BOSTON -- Alex Rodriguez's speed had already moved into the slow lane following two hip surgeries, but a tight left hamstring now has him putting the caution flashers on.
Rodriguez did not move well on the basepaths in the seventh inning of Friday's 8-4 Yankees loss to the Red Sox, and Rodriguez said that he will be unable to play third base until at least next week because of concern that he will further injure the leg.
"I'm just trying to go where it doesn't blow out. That's pretty much it," said Rodriguez, who has been the Yankees' designated hitter in three straight games.
Rodriguez said that he was feeling some improvement in the hamstring, which he said knotted up on Tuesday in Baltimore, but manager Joe Girardi noticed Rodriguez laboring as he moved to third base on Robinson Cano's two-run double in the seventh.
Girardi had planned to play Rodriguez at third base on Saturday, but he said that his mind had changed after watching Rodriguez run the bases. Rodriguez said that he did not think he could play third base until at least Tuesday in Toronto.
"I'm not sure. I'm coming in every day and doing treatment with [head athletic trainer] Stevie [Donohue]," Rodriguez said. "Hopefully sooner rather than later. But I know that Monday day off will be key for me and hopefully maybe Tuesday."
Girardi said that he believes Rodriguez, who was 0-for-3 with a walk on Friday, will still be available as a DH on Saturday.
"I'm not sure what I'll have [Saturday]," Girardi said. "I'll have to check with him. It's a concern of mine."
Oblique strain could sideline Gardner rest of season
BOSTON -- The Yankees are preparing to play through the remainder of the regular season without Brett Gardner, who suffered a Grade 1 strain of his left oblique on a checked swing during Thursday's 6-5 win over the Orioles.
Gardner had an MRI performed on Friday in New York that revealed the strain. Losing the 30-year-old, who performed well as the club's leadoff hitter and everyday center fielder, will be a tough blow as the Yankees attempt to chase a playoff spot.
"It's a big loss," manager Joe Girardi said. "We've had to overcome a lot over the course of this year and we're going to have to continue to do that. People are going to have to step up in his absence."
Girardi said that it is possible that Gardner could return first as a pinch-runner, then as a full player, if the oblique strain heals quickly. However, Girardi also acknowledged that it is possible Gardner has played his last game of the regular season.
Gardner had been one of the Yankees' few constants in an injury-riddled season, batting .273 in 145 games while setting career highs with 147 hits, 33 doubles and eight home runs.
"He's been really good for us -- offensively, defensively, getting us off to quick starts," Girardi said. "And he's going to be out a while."
Curtis Granderson was in the lineup batting leadoff and playing center field on Friday as the Yankees opened a three-game weekend series with the Red Sox.
"It always helps when you have players who can fill in," Girardi said. "But [Gardner is] an element that, we talked about last year how we missed that element a lot. And guys are going to have to step up. There's no doubt about it."
Granderson prepared to take over center field duties
BOSTON -- Curtis Granderson knew it was not good news when he was told to grab his glove and head to center field, replacing Brett Gardner for the bottom of the first inning on Thursday.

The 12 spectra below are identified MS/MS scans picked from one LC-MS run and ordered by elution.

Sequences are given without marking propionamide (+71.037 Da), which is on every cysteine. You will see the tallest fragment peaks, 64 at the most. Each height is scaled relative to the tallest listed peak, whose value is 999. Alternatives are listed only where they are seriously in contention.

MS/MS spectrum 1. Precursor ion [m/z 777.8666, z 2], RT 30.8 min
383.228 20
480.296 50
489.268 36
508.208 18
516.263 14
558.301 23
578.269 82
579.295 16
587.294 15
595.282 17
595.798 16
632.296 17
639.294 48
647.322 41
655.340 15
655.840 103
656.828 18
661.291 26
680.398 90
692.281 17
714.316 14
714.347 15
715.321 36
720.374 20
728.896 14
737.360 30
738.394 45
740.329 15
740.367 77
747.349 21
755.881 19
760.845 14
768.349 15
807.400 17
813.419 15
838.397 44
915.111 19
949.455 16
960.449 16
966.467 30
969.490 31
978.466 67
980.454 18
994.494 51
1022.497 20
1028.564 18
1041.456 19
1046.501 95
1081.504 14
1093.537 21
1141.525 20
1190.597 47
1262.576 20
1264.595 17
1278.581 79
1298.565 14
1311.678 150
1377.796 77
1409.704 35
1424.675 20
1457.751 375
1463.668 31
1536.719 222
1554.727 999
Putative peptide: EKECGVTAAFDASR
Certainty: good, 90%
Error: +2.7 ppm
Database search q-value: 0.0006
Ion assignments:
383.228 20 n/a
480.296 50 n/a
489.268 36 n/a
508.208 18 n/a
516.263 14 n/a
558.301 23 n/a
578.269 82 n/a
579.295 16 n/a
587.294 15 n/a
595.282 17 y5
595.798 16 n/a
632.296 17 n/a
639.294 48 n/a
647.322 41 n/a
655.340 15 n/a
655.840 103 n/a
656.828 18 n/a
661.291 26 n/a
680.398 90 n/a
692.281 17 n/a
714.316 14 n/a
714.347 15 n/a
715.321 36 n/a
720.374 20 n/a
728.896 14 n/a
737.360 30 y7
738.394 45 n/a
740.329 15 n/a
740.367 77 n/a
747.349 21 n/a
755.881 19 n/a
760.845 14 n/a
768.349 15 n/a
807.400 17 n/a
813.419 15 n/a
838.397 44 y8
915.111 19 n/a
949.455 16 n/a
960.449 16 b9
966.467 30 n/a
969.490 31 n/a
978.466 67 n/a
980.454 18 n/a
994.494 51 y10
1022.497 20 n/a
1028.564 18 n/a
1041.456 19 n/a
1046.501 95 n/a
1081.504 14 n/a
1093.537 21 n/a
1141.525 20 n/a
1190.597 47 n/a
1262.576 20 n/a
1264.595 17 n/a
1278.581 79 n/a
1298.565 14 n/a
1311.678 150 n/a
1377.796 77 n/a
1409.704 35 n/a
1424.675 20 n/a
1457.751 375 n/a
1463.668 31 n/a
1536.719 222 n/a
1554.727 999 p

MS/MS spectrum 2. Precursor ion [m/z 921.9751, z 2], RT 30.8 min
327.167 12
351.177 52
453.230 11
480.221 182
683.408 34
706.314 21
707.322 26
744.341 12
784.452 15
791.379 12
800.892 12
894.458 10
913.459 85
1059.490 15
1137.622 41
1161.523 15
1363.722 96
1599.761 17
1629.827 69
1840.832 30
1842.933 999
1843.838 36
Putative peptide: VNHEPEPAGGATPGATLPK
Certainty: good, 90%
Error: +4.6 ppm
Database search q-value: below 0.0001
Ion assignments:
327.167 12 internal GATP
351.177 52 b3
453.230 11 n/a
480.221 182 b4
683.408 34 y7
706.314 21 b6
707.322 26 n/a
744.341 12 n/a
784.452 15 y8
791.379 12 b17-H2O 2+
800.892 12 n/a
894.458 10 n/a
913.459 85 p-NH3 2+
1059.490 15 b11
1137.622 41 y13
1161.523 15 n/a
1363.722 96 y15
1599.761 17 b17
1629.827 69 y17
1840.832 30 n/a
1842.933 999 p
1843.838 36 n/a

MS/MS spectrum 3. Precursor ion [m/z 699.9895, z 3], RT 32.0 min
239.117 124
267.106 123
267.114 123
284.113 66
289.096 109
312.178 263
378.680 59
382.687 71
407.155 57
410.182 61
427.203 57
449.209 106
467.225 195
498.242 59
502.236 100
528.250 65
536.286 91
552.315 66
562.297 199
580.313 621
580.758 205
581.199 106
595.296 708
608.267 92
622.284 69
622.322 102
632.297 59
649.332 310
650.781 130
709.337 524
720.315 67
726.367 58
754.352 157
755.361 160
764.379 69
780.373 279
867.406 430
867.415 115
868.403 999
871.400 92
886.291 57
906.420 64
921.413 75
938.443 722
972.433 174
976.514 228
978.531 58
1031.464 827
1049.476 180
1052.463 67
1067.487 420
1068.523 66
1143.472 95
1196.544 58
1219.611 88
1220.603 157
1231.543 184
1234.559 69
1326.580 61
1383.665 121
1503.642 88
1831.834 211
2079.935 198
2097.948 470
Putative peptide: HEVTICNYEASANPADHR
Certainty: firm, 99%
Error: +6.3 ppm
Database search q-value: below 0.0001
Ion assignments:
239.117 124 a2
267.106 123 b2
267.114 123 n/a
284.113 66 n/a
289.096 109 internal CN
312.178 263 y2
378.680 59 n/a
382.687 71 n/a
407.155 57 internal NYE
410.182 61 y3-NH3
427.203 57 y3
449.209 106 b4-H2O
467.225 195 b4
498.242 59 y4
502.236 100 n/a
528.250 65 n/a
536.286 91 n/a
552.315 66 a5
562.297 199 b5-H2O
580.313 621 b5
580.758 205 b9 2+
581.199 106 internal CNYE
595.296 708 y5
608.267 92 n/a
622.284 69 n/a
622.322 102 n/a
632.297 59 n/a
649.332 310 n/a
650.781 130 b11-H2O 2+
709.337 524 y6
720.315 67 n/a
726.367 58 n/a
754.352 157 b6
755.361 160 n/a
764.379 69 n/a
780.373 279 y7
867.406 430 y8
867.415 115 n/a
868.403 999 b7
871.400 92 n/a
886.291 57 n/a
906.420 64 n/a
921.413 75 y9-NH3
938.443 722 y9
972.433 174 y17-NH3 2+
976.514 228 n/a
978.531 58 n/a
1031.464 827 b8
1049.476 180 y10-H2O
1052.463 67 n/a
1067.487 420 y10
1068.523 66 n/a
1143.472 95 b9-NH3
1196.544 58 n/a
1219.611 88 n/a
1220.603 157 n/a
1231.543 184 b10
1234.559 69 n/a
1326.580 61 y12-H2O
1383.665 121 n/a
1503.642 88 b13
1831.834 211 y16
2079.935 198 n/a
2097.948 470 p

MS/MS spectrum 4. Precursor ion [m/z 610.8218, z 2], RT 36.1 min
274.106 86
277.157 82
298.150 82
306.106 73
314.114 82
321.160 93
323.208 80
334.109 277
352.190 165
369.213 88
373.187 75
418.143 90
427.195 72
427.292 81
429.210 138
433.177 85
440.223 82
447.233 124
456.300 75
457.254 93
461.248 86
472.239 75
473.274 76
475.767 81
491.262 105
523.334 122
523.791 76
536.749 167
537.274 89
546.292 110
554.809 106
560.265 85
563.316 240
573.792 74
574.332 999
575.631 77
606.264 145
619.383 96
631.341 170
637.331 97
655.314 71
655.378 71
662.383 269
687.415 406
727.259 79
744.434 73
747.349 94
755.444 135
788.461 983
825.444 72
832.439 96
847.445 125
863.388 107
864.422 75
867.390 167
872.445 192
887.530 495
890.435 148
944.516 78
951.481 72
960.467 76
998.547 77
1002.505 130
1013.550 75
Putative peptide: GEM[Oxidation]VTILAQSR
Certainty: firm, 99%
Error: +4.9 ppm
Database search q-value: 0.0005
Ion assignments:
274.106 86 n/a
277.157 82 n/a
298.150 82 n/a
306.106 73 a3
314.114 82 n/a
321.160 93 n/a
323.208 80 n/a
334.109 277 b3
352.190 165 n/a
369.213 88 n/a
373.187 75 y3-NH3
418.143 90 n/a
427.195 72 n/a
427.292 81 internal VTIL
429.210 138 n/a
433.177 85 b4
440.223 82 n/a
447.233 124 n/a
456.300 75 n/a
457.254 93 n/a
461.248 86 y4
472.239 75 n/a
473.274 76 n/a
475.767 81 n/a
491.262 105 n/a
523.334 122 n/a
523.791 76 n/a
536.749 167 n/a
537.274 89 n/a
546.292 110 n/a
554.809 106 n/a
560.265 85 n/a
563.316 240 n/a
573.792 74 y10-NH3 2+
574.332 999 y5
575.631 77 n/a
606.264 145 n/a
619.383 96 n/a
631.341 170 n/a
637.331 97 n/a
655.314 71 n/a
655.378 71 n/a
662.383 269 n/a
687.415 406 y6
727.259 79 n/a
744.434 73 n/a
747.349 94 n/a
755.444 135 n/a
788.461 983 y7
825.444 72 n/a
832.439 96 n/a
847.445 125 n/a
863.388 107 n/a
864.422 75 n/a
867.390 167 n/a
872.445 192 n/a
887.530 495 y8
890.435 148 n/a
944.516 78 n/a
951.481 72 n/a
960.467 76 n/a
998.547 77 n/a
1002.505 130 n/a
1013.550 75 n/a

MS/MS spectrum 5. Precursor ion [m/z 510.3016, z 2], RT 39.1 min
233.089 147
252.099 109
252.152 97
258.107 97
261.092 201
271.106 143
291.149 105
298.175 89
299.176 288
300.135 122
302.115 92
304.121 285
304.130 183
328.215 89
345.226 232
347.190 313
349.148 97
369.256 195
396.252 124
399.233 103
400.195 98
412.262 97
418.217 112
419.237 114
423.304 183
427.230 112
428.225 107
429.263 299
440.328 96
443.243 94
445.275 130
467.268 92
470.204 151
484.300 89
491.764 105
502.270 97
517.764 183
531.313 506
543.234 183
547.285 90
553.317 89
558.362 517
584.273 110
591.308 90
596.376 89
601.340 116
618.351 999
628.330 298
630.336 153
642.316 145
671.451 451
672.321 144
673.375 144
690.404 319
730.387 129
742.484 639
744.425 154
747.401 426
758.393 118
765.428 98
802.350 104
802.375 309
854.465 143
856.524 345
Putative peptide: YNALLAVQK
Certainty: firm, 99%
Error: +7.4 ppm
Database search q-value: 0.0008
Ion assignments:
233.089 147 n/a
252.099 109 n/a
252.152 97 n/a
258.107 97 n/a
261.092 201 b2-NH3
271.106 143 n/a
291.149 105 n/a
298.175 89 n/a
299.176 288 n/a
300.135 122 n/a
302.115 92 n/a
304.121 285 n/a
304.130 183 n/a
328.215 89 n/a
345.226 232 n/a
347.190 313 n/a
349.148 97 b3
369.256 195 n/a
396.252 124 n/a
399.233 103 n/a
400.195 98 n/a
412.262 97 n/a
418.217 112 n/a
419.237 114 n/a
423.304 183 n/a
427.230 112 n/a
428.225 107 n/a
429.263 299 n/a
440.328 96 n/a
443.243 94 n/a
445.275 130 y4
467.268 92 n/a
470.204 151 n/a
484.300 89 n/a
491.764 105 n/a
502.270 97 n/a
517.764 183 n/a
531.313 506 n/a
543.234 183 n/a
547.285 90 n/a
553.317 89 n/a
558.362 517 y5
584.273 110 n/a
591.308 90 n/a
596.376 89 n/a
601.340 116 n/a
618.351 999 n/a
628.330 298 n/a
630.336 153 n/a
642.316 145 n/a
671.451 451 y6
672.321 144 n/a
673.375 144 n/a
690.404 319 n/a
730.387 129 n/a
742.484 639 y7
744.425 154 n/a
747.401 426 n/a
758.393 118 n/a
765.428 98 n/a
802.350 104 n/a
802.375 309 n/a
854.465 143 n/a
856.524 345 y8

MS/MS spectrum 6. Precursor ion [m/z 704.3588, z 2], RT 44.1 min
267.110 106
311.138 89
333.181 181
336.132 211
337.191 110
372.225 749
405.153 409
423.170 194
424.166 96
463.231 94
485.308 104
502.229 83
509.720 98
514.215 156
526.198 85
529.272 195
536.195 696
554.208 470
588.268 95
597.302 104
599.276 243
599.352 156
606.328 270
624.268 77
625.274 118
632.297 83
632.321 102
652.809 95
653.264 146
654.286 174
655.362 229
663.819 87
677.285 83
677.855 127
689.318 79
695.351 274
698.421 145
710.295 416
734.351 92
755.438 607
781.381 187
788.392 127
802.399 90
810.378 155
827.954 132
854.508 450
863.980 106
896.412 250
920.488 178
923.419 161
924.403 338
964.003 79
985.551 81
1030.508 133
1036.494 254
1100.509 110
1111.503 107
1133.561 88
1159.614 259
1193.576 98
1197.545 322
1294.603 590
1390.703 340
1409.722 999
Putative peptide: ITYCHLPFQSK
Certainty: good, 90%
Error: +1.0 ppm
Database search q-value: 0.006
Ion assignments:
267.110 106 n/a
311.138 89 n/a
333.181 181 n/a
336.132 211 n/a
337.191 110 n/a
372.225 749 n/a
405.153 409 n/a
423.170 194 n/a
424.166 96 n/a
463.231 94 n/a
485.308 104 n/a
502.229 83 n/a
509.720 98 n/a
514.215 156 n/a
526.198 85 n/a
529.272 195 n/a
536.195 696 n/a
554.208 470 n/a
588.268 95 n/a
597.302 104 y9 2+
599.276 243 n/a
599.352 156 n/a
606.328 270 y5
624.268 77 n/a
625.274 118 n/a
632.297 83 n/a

Now that an MRI has confirmed that Gardner has a Grade 1 strain of his left oblique and may miss the remainder of the regular season, Granderson said that he is prepared to fill in as the Yankees' everyday center fielder, as well as in the leadoff spot if needed.
"Anytime you lose anybody, it's always a tough loss, no matter who it happens to be in this organization," Granderson said. "You don't want to see anybody get hurt. Gardy has been playing well for us all season long, and he's done some amazing things both offensively and defensively.
"To have him go down, the way he is and to not be sure exactly when he might come back, that's definitely a tough thing to handle. At the same time, we've got to continue to move on."
Granderson has been limited to just 46 games himself entering play on Friday, suffering a fractured right wrist in his first Spring Training game and then breaking his left hand in May, both on hit-by-pitches.
Granderson has bounced around the lineup, hitting in all of the first seven slots, and he has also played all three outfield positions. Granderson said that moving around to a variety of roles has not bothered him, because he is just happy to be playing.
"It's fun. This is great," Granderson said. "We're in the thick of things, ready to move forward and have a chance to get to the playoffs. It has been fun, it's been unscripted to a tee. Anything that you could think of happening has happened, and I'm sure there's a lot more that will happen that is unpredictable. That makes it fun."
• Catcher Austin Romine (concussion) took some swings on Friday and said that he is continuing to feel better. Romine took an ImPACT test on Thursday, and Girardi said that although it went well, it is possible Romine won't be available to play this weekend.
• Left-hander Boone Logan (left elbow tightness) told Girardi that he was feeling better, and Girardi said that he is "hoping that he turned the corner." Logan shut down a throwing session on Thursday in Baltimore after just five tosses due to discomfort.
• On this date in 2011, Mariano Rivera recorded his 600th career save in a victory over the Mariners at Safeco Field. The final out was recorded when catcher Russell Martin threw out Ichiro Suzuki attempting to steal second base.